The retailer is Starbucks, an early entrant into the space, that, according to eMarketer, will have 23.4m people aged 14 years and older use its app to make a point-of-sale purchase at least once every six months.
Here’s a look at the reasons why Starbucks has been so successful with mobile payments.
There’s a compelling use case based on high frequency
Starbucks is a frequent stop for millions upon millions of individuals. Some of the company’s customers even visit daily. Because so many people visit Starbucks on a regular basis, there are lots of people who have a good reason to install and use the app.
Acceptance is universal
While acceptance of the Three Pays is growing, acceptance is not ubiquitous and that presents a usage challenge. The friction associated with credit and debit card payments is decreasing and thus, standalone mobile payments services that aren’t universally accepted are arguably decreasingly appealing.
Contrast this with Starbucks. Virtually every Starbucks customer knows that the company’s app can be used to pay for orders at any Starbucks location. Coupled with the aforementioned frequency at which a large contingent of the company’s customers make purchases, the known ability to use the app at every Starbucks location is no doubt a significant driver of app usage.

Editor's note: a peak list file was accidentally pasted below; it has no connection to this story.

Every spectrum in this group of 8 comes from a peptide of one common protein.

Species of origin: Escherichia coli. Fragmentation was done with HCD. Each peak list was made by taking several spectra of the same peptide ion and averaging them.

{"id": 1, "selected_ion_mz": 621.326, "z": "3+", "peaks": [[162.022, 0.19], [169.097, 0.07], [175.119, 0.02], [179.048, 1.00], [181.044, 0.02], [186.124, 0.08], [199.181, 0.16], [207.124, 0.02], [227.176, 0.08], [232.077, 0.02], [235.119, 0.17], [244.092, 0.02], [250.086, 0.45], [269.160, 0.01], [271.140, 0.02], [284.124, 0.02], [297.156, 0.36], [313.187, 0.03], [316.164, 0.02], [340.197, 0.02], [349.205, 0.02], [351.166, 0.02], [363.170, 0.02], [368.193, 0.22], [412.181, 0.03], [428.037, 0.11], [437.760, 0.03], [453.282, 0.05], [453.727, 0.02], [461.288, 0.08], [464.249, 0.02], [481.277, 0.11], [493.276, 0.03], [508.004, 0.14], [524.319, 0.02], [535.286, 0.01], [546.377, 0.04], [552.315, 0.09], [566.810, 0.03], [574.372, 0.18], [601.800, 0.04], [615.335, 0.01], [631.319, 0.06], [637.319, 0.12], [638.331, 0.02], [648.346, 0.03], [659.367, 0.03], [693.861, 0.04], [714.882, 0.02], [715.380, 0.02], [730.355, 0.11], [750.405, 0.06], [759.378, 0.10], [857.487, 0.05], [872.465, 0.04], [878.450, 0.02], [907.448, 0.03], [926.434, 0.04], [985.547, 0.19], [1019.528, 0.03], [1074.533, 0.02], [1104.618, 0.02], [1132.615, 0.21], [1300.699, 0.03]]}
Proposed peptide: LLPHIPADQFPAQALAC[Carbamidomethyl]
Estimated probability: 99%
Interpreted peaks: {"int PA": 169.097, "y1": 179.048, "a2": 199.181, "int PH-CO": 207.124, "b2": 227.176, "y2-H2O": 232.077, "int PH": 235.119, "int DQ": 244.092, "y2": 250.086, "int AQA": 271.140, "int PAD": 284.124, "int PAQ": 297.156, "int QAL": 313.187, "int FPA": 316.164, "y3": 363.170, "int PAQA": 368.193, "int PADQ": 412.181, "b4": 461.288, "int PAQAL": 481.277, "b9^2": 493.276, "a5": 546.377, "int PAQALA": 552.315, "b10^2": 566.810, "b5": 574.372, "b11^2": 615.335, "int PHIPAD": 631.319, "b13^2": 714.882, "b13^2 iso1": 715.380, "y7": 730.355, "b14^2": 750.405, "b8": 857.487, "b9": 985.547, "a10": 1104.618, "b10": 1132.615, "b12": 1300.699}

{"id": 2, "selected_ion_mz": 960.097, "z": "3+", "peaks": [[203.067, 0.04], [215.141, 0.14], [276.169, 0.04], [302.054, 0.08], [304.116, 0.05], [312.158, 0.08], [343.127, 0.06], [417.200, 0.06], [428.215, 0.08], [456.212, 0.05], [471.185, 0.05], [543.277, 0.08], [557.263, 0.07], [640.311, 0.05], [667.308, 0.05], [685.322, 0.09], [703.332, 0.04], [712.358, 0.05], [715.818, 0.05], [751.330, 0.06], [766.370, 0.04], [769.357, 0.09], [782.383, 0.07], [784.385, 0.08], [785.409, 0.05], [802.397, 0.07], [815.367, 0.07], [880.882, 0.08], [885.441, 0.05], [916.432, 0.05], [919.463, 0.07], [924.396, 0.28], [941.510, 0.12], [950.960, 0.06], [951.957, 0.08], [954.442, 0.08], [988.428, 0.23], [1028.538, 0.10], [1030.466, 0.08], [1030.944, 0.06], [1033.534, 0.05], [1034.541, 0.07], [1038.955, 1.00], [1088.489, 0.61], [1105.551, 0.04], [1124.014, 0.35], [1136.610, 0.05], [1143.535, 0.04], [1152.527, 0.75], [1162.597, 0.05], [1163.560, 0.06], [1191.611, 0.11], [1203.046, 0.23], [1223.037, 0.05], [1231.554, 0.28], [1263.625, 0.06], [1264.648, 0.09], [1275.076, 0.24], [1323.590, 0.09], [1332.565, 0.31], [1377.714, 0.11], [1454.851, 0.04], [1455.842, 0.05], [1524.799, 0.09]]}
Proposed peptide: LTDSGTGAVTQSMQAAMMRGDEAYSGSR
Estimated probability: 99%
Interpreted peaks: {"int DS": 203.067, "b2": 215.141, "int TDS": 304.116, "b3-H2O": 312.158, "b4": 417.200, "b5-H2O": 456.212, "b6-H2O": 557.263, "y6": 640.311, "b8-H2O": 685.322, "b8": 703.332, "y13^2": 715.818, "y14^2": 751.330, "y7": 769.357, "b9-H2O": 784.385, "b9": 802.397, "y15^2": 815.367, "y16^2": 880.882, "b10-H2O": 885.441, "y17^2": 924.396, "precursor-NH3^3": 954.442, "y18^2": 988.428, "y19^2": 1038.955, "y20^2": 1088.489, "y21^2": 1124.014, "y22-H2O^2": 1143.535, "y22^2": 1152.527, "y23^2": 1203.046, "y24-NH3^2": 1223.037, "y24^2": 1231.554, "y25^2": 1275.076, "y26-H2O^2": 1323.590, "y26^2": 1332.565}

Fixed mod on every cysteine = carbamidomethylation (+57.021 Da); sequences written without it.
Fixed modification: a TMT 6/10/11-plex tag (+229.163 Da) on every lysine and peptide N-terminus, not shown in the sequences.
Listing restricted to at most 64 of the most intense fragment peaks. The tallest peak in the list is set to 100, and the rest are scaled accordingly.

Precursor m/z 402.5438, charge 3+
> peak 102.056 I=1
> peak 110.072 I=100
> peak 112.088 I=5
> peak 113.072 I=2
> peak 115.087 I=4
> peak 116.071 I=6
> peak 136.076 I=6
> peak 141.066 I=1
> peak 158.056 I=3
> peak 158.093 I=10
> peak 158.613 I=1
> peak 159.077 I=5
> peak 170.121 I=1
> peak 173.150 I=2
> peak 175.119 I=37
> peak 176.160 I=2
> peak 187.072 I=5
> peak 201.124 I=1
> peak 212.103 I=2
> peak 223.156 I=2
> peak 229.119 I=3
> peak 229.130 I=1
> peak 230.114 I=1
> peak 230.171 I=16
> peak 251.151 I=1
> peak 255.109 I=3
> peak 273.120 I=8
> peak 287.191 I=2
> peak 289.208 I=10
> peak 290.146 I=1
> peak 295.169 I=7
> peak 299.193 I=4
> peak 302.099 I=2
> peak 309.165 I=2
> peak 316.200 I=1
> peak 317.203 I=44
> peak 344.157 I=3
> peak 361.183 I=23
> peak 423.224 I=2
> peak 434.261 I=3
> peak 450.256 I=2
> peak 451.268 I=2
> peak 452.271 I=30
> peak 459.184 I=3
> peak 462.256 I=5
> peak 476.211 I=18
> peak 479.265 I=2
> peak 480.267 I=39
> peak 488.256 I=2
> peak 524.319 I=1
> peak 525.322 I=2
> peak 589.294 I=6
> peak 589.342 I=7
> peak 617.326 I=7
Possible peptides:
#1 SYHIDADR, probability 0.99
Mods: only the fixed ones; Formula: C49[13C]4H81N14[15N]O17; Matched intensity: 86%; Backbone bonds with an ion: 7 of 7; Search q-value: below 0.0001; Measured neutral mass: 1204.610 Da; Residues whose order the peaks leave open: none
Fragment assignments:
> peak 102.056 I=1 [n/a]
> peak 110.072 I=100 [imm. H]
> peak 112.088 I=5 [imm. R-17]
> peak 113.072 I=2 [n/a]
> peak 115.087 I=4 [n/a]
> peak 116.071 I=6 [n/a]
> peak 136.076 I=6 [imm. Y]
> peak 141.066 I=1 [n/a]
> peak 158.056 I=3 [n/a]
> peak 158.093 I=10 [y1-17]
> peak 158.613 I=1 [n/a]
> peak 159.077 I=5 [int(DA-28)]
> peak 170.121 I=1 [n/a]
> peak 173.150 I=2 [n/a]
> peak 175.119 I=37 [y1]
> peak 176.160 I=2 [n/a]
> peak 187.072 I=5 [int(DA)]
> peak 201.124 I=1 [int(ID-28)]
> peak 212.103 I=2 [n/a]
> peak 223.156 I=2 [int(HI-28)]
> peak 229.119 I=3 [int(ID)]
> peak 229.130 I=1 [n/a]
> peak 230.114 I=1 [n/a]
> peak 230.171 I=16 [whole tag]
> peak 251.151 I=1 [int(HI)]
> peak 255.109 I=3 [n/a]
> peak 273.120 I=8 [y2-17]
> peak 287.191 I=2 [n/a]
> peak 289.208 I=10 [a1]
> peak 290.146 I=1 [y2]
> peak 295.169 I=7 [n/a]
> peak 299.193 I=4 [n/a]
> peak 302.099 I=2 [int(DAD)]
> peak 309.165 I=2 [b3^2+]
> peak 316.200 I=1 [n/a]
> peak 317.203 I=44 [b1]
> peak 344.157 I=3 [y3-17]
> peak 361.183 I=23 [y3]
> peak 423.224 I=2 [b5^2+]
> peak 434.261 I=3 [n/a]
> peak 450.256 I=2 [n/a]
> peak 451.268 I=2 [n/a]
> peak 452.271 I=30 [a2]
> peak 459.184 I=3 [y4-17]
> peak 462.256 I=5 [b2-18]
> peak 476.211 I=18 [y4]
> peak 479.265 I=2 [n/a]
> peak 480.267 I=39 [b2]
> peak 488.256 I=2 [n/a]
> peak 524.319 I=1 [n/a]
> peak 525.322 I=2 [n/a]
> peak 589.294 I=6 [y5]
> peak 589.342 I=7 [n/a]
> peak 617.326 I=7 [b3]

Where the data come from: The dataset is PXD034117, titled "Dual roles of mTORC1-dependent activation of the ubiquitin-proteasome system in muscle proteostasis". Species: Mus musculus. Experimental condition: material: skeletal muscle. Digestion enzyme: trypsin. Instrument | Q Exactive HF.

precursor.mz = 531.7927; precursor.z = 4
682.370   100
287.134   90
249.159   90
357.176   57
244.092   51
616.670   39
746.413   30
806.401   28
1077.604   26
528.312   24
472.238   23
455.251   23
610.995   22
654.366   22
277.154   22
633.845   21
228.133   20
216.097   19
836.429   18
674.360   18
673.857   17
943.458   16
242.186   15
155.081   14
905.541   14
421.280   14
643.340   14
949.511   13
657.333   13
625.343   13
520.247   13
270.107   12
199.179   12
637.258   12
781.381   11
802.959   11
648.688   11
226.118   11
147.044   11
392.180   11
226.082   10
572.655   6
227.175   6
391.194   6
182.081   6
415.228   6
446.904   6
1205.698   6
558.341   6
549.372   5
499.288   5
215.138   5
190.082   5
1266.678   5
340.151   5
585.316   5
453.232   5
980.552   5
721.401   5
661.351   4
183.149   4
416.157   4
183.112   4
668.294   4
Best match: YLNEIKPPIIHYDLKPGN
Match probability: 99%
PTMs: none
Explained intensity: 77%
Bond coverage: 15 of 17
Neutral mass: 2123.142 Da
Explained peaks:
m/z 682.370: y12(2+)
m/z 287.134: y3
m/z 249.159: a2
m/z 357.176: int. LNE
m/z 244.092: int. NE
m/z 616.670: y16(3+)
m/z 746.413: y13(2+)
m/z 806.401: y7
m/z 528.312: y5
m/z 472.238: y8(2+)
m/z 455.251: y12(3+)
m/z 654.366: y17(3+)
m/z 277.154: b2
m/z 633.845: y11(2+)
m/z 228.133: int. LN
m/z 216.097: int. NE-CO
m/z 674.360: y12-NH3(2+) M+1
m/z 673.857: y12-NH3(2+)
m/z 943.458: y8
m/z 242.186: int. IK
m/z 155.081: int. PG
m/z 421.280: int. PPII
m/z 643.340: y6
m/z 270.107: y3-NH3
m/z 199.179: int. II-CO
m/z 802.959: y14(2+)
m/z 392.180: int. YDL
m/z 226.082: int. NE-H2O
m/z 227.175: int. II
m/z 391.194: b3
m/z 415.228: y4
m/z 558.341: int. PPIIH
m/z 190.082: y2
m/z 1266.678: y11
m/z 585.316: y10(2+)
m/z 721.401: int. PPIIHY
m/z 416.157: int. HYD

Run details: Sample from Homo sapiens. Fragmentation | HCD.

The app allows for mobile ordering
Unlike the Three Pays, the Starbucks app isn’t just about payments. Notably, Starbucks customers can place orders – and pay for them of course – through the app. This gives them the ability to order ahead and avoid lines, which in and of itself is a compelling value proposition.
The Starbucks loyalty scheme requires payment by app
Perhaps the most compelling reason the Starbucks app is beating out dedicated mobile payment apps is that to earn rewards under the company’s Starbucks Rewards loyalty scheme, patrons must pay for their purchases through the Starbucks app.
Under the loyalty scheme, customers earn points, dubbed stars, that they can exchange for free drinks and food. Starbucks gamifies the loyalty scheme using a variety of techniques, including Double Star Days on which, as the name suggests, customers earn double the stars they would normally earn.
What other retailers can learn from Starbucks
Perhaps encouraged by Starbucks’ success with mobile payments, other retailers like Target have launched mobile payments offerings of their own. While few if any will achieve Starbucks-like adoption, there is the potential for large retailers to drive adoption of such offerings among their most loyal customers.
To do this, however, they will need to look at the reasons Starbucks has succeeded, looking for both opportunity and shortcoming. For example, most retailers will not have a high frequency use case, but they could look to Starbucks’ savvy integration of its loyalty scheme into its app and use that as inspiration for their mobile payment offerings.